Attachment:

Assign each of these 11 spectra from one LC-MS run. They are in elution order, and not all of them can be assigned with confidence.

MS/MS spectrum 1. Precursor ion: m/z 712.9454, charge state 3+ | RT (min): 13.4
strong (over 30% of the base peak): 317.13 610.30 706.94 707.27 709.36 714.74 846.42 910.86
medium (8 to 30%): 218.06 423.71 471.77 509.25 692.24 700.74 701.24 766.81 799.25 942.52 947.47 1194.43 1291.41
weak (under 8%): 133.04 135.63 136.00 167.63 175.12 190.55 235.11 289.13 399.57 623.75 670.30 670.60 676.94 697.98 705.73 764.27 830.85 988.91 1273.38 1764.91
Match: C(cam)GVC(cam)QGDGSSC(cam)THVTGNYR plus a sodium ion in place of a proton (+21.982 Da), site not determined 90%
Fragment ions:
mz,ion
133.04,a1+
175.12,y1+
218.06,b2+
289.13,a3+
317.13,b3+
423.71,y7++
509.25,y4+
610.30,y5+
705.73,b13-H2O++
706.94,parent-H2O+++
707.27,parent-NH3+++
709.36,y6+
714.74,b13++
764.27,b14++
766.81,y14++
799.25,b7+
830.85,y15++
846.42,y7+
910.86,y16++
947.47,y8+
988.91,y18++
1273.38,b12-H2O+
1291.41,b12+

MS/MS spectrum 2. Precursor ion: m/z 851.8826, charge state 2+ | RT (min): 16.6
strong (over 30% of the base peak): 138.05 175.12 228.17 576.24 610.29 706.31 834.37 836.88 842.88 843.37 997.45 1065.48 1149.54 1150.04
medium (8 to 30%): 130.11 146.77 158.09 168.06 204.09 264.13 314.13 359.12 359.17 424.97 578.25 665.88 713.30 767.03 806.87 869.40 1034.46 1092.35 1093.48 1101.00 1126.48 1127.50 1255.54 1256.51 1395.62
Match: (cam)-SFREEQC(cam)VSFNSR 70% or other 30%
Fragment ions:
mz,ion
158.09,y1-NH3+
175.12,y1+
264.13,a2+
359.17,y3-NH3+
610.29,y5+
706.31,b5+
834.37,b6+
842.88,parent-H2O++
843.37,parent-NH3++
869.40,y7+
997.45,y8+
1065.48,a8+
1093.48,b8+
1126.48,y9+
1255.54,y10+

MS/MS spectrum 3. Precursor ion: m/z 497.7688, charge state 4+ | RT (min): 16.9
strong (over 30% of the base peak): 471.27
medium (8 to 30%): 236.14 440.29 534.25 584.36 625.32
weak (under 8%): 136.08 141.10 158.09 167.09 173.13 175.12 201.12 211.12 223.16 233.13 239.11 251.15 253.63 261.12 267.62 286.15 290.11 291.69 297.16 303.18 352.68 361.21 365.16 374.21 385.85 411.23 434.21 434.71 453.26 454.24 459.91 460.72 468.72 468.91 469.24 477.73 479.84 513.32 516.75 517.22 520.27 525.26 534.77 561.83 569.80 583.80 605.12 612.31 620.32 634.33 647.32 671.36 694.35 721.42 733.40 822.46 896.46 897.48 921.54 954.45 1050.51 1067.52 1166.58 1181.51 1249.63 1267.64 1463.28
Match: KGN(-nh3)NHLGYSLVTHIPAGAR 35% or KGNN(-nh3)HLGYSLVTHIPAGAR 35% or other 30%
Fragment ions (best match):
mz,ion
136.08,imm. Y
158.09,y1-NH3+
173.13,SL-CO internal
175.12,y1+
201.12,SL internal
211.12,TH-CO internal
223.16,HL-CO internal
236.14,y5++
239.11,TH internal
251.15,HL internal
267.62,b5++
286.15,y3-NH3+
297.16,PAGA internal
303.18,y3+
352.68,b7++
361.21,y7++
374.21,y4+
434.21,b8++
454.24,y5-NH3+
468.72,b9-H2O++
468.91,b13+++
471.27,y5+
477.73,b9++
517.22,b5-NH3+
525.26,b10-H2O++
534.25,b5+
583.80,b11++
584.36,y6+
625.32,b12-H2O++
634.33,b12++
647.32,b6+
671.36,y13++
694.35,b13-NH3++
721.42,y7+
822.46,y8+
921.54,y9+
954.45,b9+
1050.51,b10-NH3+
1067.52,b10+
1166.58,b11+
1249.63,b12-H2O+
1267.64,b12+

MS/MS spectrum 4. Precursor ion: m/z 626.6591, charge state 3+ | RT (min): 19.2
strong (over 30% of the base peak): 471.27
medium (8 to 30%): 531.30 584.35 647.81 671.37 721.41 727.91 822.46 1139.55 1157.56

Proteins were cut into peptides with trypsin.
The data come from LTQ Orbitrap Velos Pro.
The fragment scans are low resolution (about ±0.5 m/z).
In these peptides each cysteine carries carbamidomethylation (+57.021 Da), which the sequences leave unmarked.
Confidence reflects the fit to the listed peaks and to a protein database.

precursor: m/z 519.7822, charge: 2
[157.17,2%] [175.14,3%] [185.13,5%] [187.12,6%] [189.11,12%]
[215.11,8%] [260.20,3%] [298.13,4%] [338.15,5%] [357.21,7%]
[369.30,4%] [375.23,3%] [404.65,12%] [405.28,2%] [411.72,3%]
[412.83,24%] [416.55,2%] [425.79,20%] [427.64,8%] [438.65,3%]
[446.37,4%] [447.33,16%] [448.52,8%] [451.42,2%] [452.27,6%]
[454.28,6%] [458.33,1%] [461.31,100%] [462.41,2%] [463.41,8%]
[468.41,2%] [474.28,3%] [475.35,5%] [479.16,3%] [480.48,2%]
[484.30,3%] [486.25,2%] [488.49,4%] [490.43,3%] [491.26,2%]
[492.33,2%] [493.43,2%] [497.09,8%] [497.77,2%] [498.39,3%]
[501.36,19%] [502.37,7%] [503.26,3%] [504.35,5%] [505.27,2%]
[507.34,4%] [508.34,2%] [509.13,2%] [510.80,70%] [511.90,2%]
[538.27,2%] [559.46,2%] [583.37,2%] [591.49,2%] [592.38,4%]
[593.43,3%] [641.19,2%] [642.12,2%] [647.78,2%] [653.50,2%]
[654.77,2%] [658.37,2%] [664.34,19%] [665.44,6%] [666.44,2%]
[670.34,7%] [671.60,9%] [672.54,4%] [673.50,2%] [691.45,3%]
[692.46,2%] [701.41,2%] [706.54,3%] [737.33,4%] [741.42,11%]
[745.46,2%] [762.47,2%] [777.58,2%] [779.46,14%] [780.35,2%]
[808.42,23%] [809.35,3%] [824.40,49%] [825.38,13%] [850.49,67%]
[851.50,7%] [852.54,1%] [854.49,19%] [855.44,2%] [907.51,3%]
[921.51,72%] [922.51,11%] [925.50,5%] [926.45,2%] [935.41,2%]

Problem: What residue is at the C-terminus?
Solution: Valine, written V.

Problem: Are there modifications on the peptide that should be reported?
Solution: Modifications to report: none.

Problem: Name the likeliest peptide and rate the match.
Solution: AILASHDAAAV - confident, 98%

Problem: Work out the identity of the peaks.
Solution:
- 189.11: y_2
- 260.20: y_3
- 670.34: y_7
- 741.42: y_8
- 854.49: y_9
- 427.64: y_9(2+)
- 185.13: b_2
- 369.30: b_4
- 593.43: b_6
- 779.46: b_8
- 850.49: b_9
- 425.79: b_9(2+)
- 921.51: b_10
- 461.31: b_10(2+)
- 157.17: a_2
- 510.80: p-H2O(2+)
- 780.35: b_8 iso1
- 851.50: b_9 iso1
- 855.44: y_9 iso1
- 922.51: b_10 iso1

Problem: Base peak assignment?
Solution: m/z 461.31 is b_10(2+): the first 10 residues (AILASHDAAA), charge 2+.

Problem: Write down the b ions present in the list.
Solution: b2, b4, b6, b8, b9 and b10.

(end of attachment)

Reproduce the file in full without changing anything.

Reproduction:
Assign each of these 11 spectra from one LC-MS run. They are in elution order, and not all of them can be assigned with confidence.

MS/MS spectrum 1. Precursor ion: m/z 712.9454, charge state 3+ | RT (min): 13.4
strong (over 30% of the base peak): 317.13 610.30 706.94 707.27 709.36 714.74 846.42 910.86
medium (8 to 30%): 218.06 423.71 471.77 509.25 692.24 700.74 701.24 766.81 799.25 942.52 947.47 1194.43 1291.41
weak (under 8%): 133.04 135.63 136.00 167.63 175.12 190.55 235.11 289.13 399.57 623.75 670.30 670.60 676.94 697.98 705.73 764.27 830.85 988.91 1273.38 1764.91
Match: C(cam)GVC(cam)QGDGSSC(cam)THVTGNYR plus a sodium ion in place of a proton (+21.982 Da), site not determined 90%
Fragment ions:
mz,ion
133.04,a1+
175.12,y1+
218.06,b2+
289.13,a3+
317.13,b3+
423.71,y7++
509.25,y4+
610.30,y5+
705.73,b13-H2O++
706.94,parent-H2O+++
707.27,parent-NH3+++
709.36,y6+
714.74,b13++
764.27,b14++
766.81,y14++
799.25,b7+
830.85,y15++
846.42,y7+
910.86,y16++
947.47,y8+
988.91,y18++
1273.38,b12-H2O+
1291.41,b12+

MS/MS spectrum 2. Precursor ion: m/z 851.8826, charge state 2+ | RT (min): 16.6
strong (over 30% of the base peak): 138.05 175.12 228.17 576.24 610.29 706.31 834.37 836.88 842.88 843.37 997.45 1065.48 1149.54 1150.04
medium (8 to 30%): 130.11 146.77 158.09 168.06 204.09 264.13 314.13 359.12 359.17 424.97 578.25 665.88 713.30 767.03 806.87 869.40 1034.46 1092.35 1093.48 1101.00 1126.48 1127.50 1255.54 1256.51 1395.62
Match: (cam)-SFREEQC(cam)VSFNSR 70% or other 30%
Fragment ions:
mz,ion
158.09,y1-NH3+
175.12,y1+
264.13,a2+
359.17,y3-NH3+
610.29,y5+
706.31,b5+
834.37,b6+
842.88,parent-H2O++
843.37,parent-NH3++
869.40,y7+
997.45,y8+
1065.48,a8+
1093.48,b8+
1126.48,y9+
1255.54,y10+

MS/MS spectrum 3. Precursor ion: m/z 497.7688, charge state 4+ | RT (min): 16.9
strong (over 30% of the base peak): 471.27
medium (8 to 30%): 236.14 440.29 534.25 584.36 625.32
weak (under 8%): 136.08 141.10 158.09 167.09 173.13 175.12 201.12 211.12 223.16 233.13 239.11 251.15 253.63 261.12 267.62 286.15 290.11 291.69 297.16 303.18 352.68 361.21 365.16 374.21 385.85 411.23 434.21 434.71 453.26 454.24 459.91 460.72 468.72 468.91 469.24 477.73 479.84 513.32 516.75 517.22 520.27 525.26 534.77 561.83 569.80 583.80 605.12 612.31 620.32 634.33 647.32 671.36 694.35 721.42 733.40 822.46 896.46 897.48 921.54 954.45 1050.51 1067.52 1166.58 1181.51 1249.63 1267.64 1463.28
Match: KGN(-nh3)NHLGYSLVTHIPAGAR 35% or KGNN(-nh3)HLGYSLVTHIPAGAR 35% or other 30%
Fragment ions (best match):
mz,ion
136.08,imm. Y
158.09,y1-NH3+
173.13,SL-CO internal
175.12,y1+
201.12,SL internal
211.12,TH-CO internal
223.16,HL-CO internal
236.14,y5++
239.11,TH internal
251.15,HL internal
267.62,b5++
286.15,y3-NH3+
297.16,PAGA internal
303.18,y3+
352.68,b7++
361.21,y7++
374.21,y4+
434.21,b8++
454.24,y5-NH3+
468.72,b9-H2O++
468.91,b13+++
471.27,y5+
477.73,b9++
517.22,b5-NH3+
525.26,b10-H2O++
534.25,b5+
583.80,b11++
584.36,y6+
625.32,b12-H2O++
634.33,b12++
647.32,b6+
671.36,y13++
694.35,b13-NH3++
721.42,y7+
822.46,y8+
921.54,y9+
954.45,b9+
1050.51,b10-NH3+
1067.52,b10+
1166.58,b11+
1249.63,b12-H2O+
1267.64,b12+

MS/MS spectrum 4. Precursor ion: m/z 626.6591, charge state 3+ | RT (min): 19.2
strong (over 30% of the base peak): 471.27
medium (8 to 30%): 531.30 584.35 647.81 671.37 721.41 727.91 822.46 1139.55 1157.56

Proteins were cut into peptides with trypsin.
The data come from LTQ Orbitrap Velos Pro.
The fragment scans are low resolution (about ±0.5 m/z).
In these peptides each cysteine carries carbamidomethylation (+57.021 Da), which the sequences leave unmarked.
Confidence reflects the fit to the listed peaks and to a protein database.

precursor: m/z 519.7822, charge: 2
[157.17,2%] [175.14,3%] [185.13,5%] [187.12,6%] [189.11,12%]
[215.11,8%] [260.20,3%] [298.13,4%] [338.15,5%] [357.21,7%]
[369.30,4%] [375.23,3%] [404.65,12%] [405.28,2%] [411.72,3%]
[412.83,24%] [416.55,2%] [425.79,20%] [427.64,8%] [438.65,3%]
[446.37,4%] [447.33,16%] [448.52,8%] [451.42,2%] [452.27,6%]
[454.28,6%] [458.33,1%] [461.31,100%] [462.41,2%] [463.41,8%]
[468.41,2%] [474.28,3%] [475.35,5%] [479.16,3%] [480.48,2%]
[484.30,3%] [486.25,2%] [488.49,4%] [490.43,3%] [491.26,2%]
[492.33,2%] [493.43,2%] [497.09,8%] [497.77,2%] [498.39,3%]
[501.36,19%] [502.37,7%] [503.26,3%] [504.35,5%] [505.27,2%]
[507.34,4%] [508.34,2%] [509.13,2%] [510.80,70%] [511.90,2%]
[538.27,2%] [559.46,2%] [583.37,2%] [591.49,2%] [592.38,4%]
[593.43,3%] [641.19,2%] [642.12,2%] [647.78,2%] [653.50,2%]
[654.77,2%] [658.37,2%] [664.34,19%] [665.44,6%] [666.44,2%]
[670.34,7%] [671.60,9%] [672.54,4%] [673.50,2%] [691.45,3%]
[692.46,2%] [701.41,2%] [706.54,3%] [737.33,4%] [741.42,11%]
[745.46,2%] [762.47,2%] [777.58,2%] [779.46,14%] [780.35,2%]
[808.42,23%] [809.35,3%] [824.40,49%] [825.38,13%] [850.49,67%]
[851.50,7%] [852.54,1%] [854.49,19%] [855.44,2%] [907.51,3%]
[921.51,72%] [922.51,11%] [925.50,5%] [926.45,2%] [935.41,2%]

Problem: What residue is at the C-terminus?
Solution: Valine, written V.

Problem: Are there modifications on the peptide that should be reported?
Solution: Modifications to report: none.

Problem: Name the likeliest peptide and rate the match.
Solution: AILASHDAAAV - confident, 98%

Problem: Work out the identity of the peaks.
Solution:
- 189.11: y_2
- 260.20: y_3
- 670.34: y_7
- 741.42: y_8
- 854.49: y_9
- 427.64: y_9(2+)
- 185.13: b_2
- 369.30: b_4
- 593.43: b_6
- 779.46: b_8
- 850.49: b_9
- 425.79: b_9(2+)
- 921.51: b_10
- 461.31: b_10(2+)
- 157.17: a_2
- 510.80: p-H2O(2+)
- 780.35: b_8 iso1
- 851.50: b_9 iso1
- 855.44: y_9 iso1
- 922.51: b_10 iso1

Problem: Base peak assignment?
Solution: m/z 461.31 is b_10(2+): the first 10 residues (AILASHDAAA), charge 2+.

Problem: Write down the b ions present in the list.
Solution: b2, b4, b6, b8, b9 and b10.